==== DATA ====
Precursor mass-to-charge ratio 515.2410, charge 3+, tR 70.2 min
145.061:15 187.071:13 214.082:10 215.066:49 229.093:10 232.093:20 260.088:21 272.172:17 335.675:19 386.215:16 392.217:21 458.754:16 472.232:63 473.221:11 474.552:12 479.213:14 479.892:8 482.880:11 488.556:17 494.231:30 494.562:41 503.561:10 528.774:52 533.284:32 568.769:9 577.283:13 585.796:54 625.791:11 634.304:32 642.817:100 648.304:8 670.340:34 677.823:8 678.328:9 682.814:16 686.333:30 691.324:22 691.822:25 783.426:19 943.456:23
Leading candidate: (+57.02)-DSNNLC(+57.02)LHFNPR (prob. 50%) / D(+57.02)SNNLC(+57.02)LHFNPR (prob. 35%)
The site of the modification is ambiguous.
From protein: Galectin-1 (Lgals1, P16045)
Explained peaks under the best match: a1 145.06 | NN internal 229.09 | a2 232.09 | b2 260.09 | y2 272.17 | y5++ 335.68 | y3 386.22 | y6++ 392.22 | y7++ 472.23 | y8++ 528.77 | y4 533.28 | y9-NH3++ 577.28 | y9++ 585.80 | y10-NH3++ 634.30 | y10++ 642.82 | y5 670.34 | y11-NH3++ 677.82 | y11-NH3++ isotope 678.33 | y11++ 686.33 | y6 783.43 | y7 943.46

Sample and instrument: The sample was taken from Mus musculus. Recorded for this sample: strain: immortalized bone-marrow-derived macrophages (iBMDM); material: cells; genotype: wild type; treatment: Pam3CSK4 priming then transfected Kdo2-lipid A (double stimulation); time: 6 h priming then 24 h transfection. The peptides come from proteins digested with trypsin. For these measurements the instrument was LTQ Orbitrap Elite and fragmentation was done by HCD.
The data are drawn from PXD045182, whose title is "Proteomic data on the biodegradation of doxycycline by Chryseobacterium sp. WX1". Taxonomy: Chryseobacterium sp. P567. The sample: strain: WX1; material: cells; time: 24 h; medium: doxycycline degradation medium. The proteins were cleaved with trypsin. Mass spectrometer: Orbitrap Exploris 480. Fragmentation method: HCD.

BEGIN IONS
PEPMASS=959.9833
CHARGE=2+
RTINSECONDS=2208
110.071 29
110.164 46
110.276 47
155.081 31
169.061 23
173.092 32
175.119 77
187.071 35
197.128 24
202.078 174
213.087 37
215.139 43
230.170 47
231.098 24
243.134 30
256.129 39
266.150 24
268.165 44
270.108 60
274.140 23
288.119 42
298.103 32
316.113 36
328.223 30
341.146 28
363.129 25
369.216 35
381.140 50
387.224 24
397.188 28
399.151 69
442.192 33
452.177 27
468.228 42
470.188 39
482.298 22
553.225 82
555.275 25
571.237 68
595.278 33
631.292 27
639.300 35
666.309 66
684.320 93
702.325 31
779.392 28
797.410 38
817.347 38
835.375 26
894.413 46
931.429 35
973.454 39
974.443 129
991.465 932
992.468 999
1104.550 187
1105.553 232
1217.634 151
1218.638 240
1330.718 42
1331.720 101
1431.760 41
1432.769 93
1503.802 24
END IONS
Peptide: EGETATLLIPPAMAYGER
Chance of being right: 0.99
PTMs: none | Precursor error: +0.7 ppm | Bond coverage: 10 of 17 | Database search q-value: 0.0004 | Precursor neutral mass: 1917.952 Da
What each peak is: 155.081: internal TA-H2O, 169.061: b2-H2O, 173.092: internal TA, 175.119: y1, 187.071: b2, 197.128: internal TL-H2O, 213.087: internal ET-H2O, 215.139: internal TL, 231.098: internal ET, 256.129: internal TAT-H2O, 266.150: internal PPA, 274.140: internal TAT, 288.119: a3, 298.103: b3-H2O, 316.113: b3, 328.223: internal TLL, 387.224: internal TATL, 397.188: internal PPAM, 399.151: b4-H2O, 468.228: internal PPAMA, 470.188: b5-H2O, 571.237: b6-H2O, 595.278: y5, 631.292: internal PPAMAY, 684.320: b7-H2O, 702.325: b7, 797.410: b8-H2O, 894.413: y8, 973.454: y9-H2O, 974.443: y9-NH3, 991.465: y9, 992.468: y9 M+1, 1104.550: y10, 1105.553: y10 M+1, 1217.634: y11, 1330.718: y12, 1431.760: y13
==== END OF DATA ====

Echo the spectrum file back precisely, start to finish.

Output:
Precursor mass-to-charge ratio 515.2410, charge 3+, tR 70.2 min
145.061:15 187.071:13 214.082:10 215.066:49 229.093:10 232.093:20 260.088:21 272.172:17 335.675:19 386.215:16 392.217:21 458.754:16 472.232:63 473.221:11 474.552:12 479.213:14 479.892:8 482.880:11 488.556:17 494.231:30 494.562:41 503.561:10 528.774:52 533.284:32 568.769:9 577.283:13 585.796:54 625.791:11 634.304:32 642.817:100 648.304:8 670.340:34 677.823:8 678.328:9 682.814:16 686.333:30 691.324:22 691.822:25 783.426:19 943.456:23
Leading candidate: (+57.02)-DSNNLC(+57.02)LHFNPR (prob. 50%) / D(+57.02)SNNLC(+57.02)LHFNPR (prob. 35%)
The site of the modification is ambiguous.
From protein: Galectin-1 (Lgals1, P16045)
Explained peaks under the best match: a1 145.06 | NN internal 229.09 | a2 232.09 | b2 260.09 | y2 272.17 | y5++ 335.68 | y3 386.22 | y6++ 392.22 | y7++ 472.23 | y8++ 528.77 | y4 533.28 | y9-NH3++ 577.28 | y9++ 585.80 | y10-NH3++ 634.30 | y10++ 642.82 | y5 670.34 | y11-NH3++ 677.82 | y11-NH3++ isotope 678.33 | y11++ 686.33 | y6 783.43 | y7 943.46

Sample and instrument: The sample was taken from Mus musculus. Recorded for this sample: strain: immortalized bone-marrow-derived macrophages (iBMDM); material: cells; genotype: wild type; treatment: Pam3CSK4 priming then transfected Kdo2-lipid A (double stimulation); time: 6 h priming then 24 h transfection. The peptides come from proteins digested with trypsin. For these measurements the instrument was LTQ Orbitrap Elite and fragmentation was done by HCD.
The data are drawn from PXD045182, whose title is "Proteomic data on the biodegradation of doxycycline by Chryseobacterium sp. WX1". Taxonomy: Chryseobacterium sp. P567. The sample: strain: WX1; material: cells; time: 24 h; medium: doxycycline degradation medium. The proteins were cleaved with trypsin. Mass spectrometer: Orbitrap Exploris 480. Fragmentation method: HCD.

BEGIN IONS
PEPMASS=959.9833
CHARGE=2+
RTINSECONDS=2208
110.071 29
110.164 46
110.276 47
155.081 31
169.061 23
173.092 32
175.119 77
187.071 35
197.128 24
202.078 174
213.087 37
215.139 43
230.170 47
231.098 24
243.134 30
256.129 39
266.150 24
268.165 44
270.108 60
274.140 23
288.119 42
298.103 32
316.113 36
328.223 30
341.146 28
363.129 25
369.216 35
381.140 50
387.224 24
397.188 28
399.151 69
442.192 33
452.177 27
468.228 42
470.188 39
482.298 22
553.225 82
555.275 25
571.237 68
595.278 33
631.292 27
639.300 35
666.309 66
684.320 93
702.325 31
779.392 28
797.410 38
817.347 38
835.375 26
894.413 46
931.429 35
973.454 39
974.443 129
991.465 932
992.468 999
1104.550 187
1105.553 232
1217.634 151
1218.638 240
1330.718 42
1331.720 101
1431.760 41
1432.769 93
1503.802 24
END IONS
Peptide: EGETATLLIPPAMAYGER
Chance of being right: 0.99
PTMs: none | Precursor error: +0.7 ppm | Bond coverage: 10 of 17 | Database search q-value: 0.0004 | Precursor neutral mass: 1917.952 Da
What each peak is: 155.081: internal TA-H2O, 169.061: b2-H2O, 173.092: internal TA, 175.119: y1, 187.071: b2, 197.128: internal TL-H2O, 213.087: internal ET-H2O, 215.139: internal TL, 231.098: internal ET, 256.129: internal TAT-H2O, 266.150: internal PPA, 274.140: internal TAT, 288.119: a3, 298.103: b3-H2O, 316.113: b3, 328.223: internal TLL, 387.224: internal TATL, 397.188: internal PPAM, 399.151: b4-H2O, 468.228: internal PPAMA, 470.188: b5-H2O, 571.237: b6-H2O, 595.278: y5, 631.292: internal PPAMAY, 684.320: b7-H2O, 702.325: b7, 797.410: b8-H2O, 894.413: y8, 973.454: y9-H2O, 974.443: y9-NH3, 991.465: y9, 992.468: y9 M+1, 1104.550: y10, 1105.553: y10 M+1, 1217.634: y11, 1330.718: y12, 1431.760: y13